Some believers seem to focus on putting off sinful practices but give little attention to what they are to put on. Too often the lives of such people become hard and brittle and probably self-righteous, because they tend to equate godliness with a defined list of “don’ts.” Other believers tend to focus on putting on certain positive traits such as love, compassion, and kindness. But if they do not pay attention to the “don’ts” of Scripture, they can become careless in morality and ethics. So we need the dual focus of “putting off” and “putting on,” and each should receive equal attention from us.
In the Titus passage we are considering, the positive aspect of the Christian life is expressed by the phrase, “It teaches us … to live self-controlled, upright and godly lives in this present age.” These three words—self-controlled, upright, and godly—are considered by most Bible commentators to refer to actions with regard to one’s self, one’s neighbor, and to God. Self-control expresses the self-restraint we need to practice toward the good and legitimate things of life, as well as the outright denial of things clearly sinful. Upright or righteous conduct refers to just and right actions toward other people, doing to them what we would have them do to us (Matthew 7:12). Godliness is having a regard for God’s glory and God’s will in every aspect of our lives, doing everything out of reverence and love for Him.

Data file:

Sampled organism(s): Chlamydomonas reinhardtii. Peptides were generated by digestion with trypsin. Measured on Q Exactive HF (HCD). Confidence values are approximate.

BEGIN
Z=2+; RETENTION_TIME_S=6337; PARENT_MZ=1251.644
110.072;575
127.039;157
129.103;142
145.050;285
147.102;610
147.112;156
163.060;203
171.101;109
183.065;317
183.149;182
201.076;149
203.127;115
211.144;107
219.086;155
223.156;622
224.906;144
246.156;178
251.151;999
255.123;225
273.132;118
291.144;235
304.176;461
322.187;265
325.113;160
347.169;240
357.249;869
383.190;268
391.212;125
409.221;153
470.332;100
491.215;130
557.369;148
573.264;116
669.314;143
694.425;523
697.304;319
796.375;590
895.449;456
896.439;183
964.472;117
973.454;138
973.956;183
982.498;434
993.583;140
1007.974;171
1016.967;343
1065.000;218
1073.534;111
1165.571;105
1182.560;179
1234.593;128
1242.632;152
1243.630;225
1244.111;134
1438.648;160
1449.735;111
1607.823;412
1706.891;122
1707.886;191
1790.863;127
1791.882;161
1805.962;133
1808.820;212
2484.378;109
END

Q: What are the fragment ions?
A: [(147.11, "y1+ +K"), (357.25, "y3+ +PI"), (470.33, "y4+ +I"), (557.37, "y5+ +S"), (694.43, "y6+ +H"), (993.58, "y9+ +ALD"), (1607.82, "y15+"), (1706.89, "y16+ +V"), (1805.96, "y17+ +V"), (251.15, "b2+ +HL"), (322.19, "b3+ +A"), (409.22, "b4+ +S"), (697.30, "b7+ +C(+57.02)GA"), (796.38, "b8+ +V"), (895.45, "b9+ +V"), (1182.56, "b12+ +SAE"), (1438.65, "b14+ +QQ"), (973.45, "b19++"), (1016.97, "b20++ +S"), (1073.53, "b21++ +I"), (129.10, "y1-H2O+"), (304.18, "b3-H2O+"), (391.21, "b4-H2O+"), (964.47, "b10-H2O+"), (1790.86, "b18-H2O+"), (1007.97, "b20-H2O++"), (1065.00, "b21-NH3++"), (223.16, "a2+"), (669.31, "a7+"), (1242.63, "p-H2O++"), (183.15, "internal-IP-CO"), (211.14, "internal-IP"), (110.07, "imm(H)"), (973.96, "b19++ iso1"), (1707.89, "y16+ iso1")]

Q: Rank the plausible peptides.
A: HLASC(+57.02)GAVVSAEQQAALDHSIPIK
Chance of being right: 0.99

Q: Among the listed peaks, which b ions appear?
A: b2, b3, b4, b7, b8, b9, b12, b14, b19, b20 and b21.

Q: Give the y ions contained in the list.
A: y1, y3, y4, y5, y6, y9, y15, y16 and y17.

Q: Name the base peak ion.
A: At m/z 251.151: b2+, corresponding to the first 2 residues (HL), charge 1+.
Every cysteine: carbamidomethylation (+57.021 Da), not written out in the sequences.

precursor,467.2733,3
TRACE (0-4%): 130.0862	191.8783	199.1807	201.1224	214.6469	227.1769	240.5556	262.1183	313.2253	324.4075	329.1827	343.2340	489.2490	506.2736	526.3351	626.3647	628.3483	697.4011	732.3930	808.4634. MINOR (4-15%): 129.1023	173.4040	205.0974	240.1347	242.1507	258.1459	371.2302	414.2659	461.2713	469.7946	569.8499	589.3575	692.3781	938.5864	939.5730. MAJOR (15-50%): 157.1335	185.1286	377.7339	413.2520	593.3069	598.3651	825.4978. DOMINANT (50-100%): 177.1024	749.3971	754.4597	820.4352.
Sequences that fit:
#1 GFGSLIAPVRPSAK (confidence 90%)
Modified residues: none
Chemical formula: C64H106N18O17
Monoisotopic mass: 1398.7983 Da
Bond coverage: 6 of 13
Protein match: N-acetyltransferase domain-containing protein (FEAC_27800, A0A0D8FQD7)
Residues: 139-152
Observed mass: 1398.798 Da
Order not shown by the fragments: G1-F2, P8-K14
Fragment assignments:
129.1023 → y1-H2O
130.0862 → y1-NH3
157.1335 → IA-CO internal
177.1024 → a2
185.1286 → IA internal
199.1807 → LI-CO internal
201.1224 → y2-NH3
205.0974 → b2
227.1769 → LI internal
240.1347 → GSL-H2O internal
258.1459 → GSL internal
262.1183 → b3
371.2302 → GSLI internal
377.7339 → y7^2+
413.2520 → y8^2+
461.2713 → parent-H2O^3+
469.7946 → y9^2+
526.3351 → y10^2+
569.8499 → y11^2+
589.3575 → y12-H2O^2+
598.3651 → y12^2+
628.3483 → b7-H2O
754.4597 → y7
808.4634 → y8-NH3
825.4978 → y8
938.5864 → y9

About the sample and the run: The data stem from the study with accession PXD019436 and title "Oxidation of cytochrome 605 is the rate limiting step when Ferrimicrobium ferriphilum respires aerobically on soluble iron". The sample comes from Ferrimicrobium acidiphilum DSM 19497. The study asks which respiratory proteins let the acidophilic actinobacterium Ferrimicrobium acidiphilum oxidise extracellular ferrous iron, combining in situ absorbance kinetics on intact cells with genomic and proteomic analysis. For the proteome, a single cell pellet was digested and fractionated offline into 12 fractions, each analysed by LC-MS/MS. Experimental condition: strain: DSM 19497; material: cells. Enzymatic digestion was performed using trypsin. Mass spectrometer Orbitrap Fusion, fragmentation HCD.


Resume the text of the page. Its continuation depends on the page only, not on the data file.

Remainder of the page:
Matthew Henry has a very helpful description of godliness in his commentary on Titus 2:12. He wrote, “Personal and relative duties must be done in obedience to his commands, with due aim at pleasing and honoring him, from principles of holy love and fear of him. But there is an express and direct duty also that we owe to God, namely, belief and acknowledgment of his being and perfections, paying him internal and external worship and homage,—loving, fearing, and trusting in him,—depending on him, and devoting ourselves to him,—observing all those religious duties and ordinances that he has appointed,—praying to him, praising him, and meditating on his word and works.”

Jerry Bridges

Published by Intentional Faith

Devoted to a Faith that Thinks